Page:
Personal watercraft of the type used for fishing and racing on inland or protected waters, where large waves or chop is normally not encountered, are often constructed with a modified V-bottom hull. One of the characteristics of such a hull is a sharp, substantially 90° intersection of the hull bottom surfaces with the plane of the hull transom. Another characteristic of the modified V-bottom is a substantially triangular planing pad. The base edge of the triangular pad aligns substantially symmetrically with the edge of intersection between the hull bottom and transom. The apex of the triangular pad points forward from the base edge along the longitudinal/vertical center plane of the hull. As the planing pad continues forward toward the boat bow, the substantially flat, triangular pad shape smoothly transitions into a V form. Consequently, the flat portion of the planing pad may be considered to have a triangular planform with the triangle apex pointed forwardly. At the intersection with the transverse transom plane, the narrow width of the planing pad is delineated on opposite sides of the vertical hull center plane by substantially vertical steps up to the rising V surface of the hull bottom. These vertical steps have the functional characteristics of hull lifting strakes. Several more such longitudinal lifting strakes may be provided along the hull bottom at selectively spaced locations up the V rise of the hull bottom from the planing pad to the chine. Each of these strakes is distinguished by an abrupt edge between a horizontally flared portion of the lower hull surface and a vertical riser face up to the coordinate V surface position. The functional purpose of the strakes is to shed parasitic water spray that would otherwise cling to the hull bottom surface as the boat rises on the water surface with increasing speed.

Another characteristic of high speed sport/utility boats is the use of after-sponsons. After-sponsons are generally provided as longitudinal extensions from the hull aft of the hull transom which laterally flank the boat propulsion unit space behind the transom. After-sponsons have the general function of stabilizing the pitch attitude of the boat. More particularly, after-sponsons provide a righting moment to keep the boat bow down and the hull level as the boat rapidly accelerates from a standing start. At high speed, when the bow and a large percentage of the entire boat hull is clear of the water surface and supported only by ram air pressure, the after-sponsons resist catastrophic up-pitching of the bow from unexpectedly high waves or wind gusts.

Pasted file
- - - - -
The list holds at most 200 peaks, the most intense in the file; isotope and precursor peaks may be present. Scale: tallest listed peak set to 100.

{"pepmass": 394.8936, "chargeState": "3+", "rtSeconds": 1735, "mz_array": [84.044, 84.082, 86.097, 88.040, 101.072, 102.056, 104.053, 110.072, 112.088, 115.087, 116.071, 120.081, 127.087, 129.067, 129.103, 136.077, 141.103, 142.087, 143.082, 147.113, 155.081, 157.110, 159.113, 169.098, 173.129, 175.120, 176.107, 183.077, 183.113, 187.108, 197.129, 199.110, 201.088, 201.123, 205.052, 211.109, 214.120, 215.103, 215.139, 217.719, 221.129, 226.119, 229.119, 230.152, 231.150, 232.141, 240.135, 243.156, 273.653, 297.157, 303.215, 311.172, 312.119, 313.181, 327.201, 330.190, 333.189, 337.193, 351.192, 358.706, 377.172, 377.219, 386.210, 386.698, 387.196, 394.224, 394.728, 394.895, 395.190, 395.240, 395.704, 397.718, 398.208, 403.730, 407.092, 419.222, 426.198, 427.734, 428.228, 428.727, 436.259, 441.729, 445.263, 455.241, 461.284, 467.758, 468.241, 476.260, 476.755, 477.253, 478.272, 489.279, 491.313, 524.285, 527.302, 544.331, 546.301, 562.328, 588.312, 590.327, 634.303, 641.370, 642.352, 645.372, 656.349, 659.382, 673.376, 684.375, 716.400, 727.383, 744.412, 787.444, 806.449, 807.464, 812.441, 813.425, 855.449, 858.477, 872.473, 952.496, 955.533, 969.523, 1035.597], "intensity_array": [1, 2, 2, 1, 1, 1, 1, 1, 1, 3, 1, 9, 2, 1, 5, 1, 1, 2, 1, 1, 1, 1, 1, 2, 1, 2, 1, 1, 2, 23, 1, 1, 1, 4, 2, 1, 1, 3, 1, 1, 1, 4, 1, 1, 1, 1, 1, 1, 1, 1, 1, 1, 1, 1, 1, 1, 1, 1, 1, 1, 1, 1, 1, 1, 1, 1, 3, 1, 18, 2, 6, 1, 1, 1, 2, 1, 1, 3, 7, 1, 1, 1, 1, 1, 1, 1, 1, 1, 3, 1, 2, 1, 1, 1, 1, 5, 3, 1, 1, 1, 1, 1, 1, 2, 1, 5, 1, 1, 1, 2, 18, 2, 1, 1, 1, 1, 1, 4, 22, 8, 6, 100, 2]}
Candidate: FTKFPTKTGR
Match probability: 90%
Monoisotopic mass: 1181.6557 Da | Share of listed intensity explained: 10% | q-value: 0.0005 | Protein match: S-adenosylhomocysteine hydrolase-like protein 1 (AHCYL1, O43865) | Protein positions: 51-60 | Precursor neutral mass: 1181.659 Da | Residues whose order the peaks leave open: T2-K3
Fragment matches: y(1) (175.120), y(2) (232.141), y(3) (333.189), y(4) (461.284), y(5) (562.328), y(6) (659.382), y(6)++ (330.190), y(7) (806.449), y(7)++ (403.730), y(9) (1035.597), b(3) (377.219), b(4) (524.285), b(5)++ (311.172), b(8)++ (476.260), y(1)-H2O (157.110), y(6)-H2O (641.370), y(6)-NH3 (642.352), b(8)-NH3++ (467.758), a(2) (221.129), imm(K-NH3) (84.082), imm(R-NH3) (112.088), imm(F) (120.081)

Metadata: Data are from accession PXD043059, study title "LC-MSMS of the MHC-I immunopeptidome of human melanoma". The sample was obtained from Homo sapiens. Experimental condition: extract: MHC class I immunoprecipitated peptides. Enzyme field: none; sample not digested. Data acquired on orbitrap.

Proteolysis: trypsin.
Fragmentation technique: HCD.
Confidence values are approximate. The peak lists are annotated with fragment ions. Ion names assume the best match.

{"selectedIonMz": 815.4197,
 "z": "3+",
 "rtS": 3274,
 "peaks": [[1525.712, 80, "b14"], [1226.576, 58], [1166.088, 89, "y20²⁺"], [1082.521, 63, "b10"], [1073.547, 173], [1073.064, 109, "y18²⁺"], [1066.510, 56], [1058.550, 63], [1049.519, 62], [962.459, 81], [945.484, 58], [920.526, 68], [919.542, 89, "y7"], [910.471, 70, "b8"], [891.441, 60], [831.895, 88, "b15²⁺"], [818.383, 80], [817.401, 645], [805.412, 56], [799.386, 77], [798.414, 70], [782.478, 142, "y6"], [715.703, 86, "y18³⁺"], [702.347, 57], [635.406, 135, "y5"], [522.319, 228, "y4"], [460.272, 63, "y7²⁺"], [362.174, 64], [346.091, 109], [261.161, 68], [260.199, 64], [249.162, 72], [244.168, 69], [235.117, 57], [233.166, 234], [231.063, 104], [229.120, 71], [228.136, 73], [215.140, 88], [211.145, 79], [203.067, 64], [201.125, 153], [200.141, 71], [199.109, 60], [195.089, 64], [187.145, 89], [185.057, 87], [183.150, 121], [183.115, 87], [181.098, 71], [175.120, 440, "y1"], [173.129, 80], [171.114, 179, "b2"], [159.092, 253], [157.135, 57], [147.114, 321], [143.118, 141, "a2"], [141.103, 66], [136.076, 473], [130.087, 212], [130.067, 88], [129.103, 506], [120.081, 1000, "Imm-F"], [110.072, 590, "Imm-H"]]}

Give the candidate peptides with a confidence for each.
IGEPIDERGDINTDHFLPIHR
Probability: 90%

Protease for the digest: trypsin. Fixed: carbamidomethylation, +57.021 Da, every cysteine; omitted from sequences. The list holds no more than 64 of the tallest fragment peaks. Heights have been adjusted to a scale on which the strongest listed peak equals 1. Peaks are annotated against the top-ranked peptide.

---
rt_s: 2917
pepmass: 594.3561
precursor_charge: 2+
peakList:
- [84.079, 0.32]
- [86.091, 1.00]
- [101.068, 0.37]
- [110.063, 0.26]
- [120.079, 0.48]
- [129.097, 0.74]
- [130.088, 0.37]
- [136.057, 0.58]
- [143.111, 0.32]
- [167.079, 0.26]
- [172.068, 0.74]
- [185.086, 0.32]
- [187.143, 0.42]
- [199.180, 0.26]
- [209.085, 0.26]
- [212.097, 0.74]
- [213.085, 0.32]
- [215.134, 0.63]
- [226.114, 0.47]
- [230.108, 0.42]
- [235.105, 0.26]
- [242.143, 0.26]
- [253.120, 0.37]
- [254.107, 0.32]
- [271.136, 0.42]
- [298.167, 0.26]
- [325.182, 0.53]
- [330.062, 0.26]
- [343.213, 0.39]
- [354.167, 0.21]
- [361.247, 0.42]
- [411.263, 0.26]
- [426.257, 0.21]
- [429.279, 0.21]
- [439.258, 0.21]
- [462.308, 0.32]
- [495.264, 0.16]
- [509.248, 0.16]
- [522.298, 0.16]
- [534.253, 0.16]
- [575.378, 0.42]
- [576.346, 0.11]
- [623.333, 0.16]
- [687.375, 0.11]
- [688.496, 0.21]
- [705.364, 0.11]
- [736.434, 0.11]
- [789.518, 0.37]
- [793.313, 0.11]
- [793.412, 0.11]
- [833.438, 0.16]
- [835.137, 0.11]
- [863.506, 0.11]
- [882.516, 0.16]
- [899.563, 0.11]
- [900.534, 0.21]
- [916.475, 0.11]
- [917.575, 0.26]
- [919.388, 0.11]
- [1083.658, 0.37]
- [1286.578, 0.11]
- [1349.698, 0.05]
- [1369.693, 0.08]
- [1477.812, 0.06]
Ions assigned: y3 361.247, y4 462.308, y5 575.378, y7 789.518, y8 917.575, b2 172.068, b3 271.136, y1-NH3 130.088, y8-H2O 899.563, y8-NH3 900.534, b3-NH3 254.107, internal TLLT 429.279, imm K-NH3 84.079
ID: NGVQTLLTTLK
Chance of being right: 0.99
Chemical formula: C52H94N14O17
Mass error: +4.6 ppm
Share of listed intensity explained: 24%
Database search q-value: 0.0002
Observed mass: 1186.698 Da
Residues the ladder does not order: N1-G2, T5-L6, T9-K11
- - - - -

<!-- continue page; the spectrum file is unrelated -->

The bottom running surface of after-sponsons is usually constructed to plane above the water surface at intermediate boat speeds and greater. As the boat speed approaches mid-velocity, only the central or crotch portion of the hull and planing pad is immersed below the water surface. This immersed portion of the hull provides an elongated boat support area that is inherently pitch stable within a reasonable envelope of pitch angle departure. Consequently, the righting moment forces provided by after-sponsons are not usually necessary for pitch attitude stability. Moreover, if permitted to continue wet contact with the water, the after-sponson bottom surfaces contribute significant surface drag forces opposing the available propulsion power. Accordingly, to free the after-sponson bottom surfaces from the water surface when no longer required to achieve the "planing" speed, the after-sponson bottom surfaces are constructed relative to the hull planing pad at an elevationally higher plane than the planing pad.

Also featured by the fastest few of the high speed sport/utility boats is a stepped transom. This construction feature provides an abrupt, aft end termination for the lower, hull bottom surfaces at a substantially 90° edge of intersection with a narrow strip surface. This strip surface may be about 2 to 5 in. wide for example, depending on the length and weight of the boat and constitutes the lower transom plane. A second or upper transom plane is longitudinally offset aft of the lower transom plane by about 3 to 12 inches, for example, and continues at least up to the hull chine. This upper transom plane structurally supports the boat propulsion unit which may be a traditional outboard or stem propeller drive. The offset between the upper and lower transom planes also contributes to the high speed pitch stability of the boat with an increased moment arm between the drag/support area at the aft end of the planing pad and the propeller thrust point. Also, the offset between the lower and upper transom permits physical positionment of the propeller shaft rotational axis in the same horizontal plane as the planing pad. Consequently, the aft or transom end of the planing pad is longitudinally separated from the propeller plane substantially by the length of the propeller shaft housing.